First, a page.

The Clipsa malware is a threat, which falls in the category of password collectors. The activity of the Clipsa malware seems to be concentrated in several regions – Brazil, India and the Philippines. The Clipsa malware project appears to be in its early stages, and it is likely that its authors may further weaponize this threat.
The creators of the Clipsa malware have opted to disguise their threat as a fake media player or a fraudulent codec pack. The users are urged to install it if they want to be able to view the content on the website. Users online should be very wary of Web pages that require you to install additional software in order to view their contents as this is a commonly used trick to propagate various types of malware.
The Clipsa malware will store its corrupted files in system directories, and then gain persistence by configuring the Windows Registry to starts its files whenever Windows boots up automatically. This threat is able to plant a cryptocurrency miner on the compromised machine. However, the Clipsa malware uses a cunning technique to ensure that the crypto-currency miner will not be spotted by the user. This threat will scan the running, as well as the opened windows every ten seconds. The goal of the scan is to determine if the user has opened the Task Manager or initialized Process Hacker or Process Explorer because these applications will show the user the CPU usage. When a cryptocurrency miner is working, the CPU usage goes through the roof, and it is very likely that the victim may notice that something smells fishy. If such processes are detected, the Clipsa malware will cease its activity immediately.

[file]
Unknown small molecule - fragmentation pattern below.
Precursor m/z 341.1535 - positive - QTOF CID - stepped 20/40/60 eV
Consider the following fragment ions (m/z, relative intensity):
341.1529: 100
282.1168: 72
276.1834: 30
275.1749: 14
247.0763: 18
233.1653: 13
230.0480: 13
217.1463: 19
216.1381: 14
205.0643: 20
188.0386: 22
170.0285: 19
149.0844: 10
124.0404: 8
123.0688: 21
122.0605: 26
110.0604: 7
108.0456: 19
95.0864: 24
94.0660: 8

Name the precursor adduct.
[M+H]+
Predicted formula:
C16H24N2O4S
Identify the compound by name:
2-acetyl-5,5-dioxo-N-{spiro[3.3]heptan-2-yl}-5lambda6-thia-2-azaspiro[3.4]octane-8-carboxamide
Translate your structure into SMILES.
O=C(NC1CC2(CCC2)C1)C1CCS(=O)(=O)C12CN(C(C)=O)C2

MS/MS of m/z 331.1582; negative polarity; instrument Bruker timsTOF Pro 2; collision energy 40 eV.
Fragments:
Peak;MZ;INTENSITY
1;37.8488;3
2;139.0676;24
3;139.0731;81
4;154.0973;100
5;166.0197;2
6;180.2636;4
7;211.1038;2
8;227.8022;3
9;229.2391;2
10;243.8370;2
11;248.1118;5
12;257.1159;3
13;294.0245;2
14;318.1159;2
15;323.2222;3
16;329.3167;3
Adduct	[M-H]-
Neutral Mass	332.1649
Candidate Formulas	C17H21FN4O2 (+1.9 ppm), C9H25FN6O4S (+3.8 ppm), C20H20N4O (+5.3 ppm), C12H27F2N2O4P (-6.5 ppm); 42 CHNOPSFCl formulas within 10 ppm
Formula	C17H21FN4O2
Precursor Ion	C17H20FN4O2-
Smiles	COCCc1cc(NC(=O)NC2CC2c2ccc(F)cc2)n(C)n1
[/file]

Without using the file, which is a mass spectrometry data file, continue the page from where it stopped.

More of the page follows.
The Clipsa malware is mainly used to collect login credentials from its victims. However, it has some other capabilities too. Systems infected by the Clipsa malware will execute a script that scans the Internet for WordPress websites that are vulnerable to brute force attacks periodically. If the scan returns valid login credentials for a particular WordPress page, Clipsa will transfer the URL, username, and password to the attacker's control server. The Clipsa malware also monitors the clipboard on the compromised host, and if it detects that the user has copied a cryptocurrency wallet's address, it will erase it and replace it with a wallet that belongs to the attackers. Malware researchers spotted that the Clipsa malware is sometimes delivered with a '.dat' file, which has several thousand Ethereum and Bitcoin wallets, which are all used by the authors of this threat. It appears that the shady operations of the creators of the Clipsa malware have been fruitful – the attackers have generated more than 55 ETH (~$12,000).
Despite this threat being fairly new, it is already showing signs that it may cause headaches to many people around the world. Make sure that you have a legitimate anti-malware application, which will keep your system safe from nasty threats like the Clipsa malware.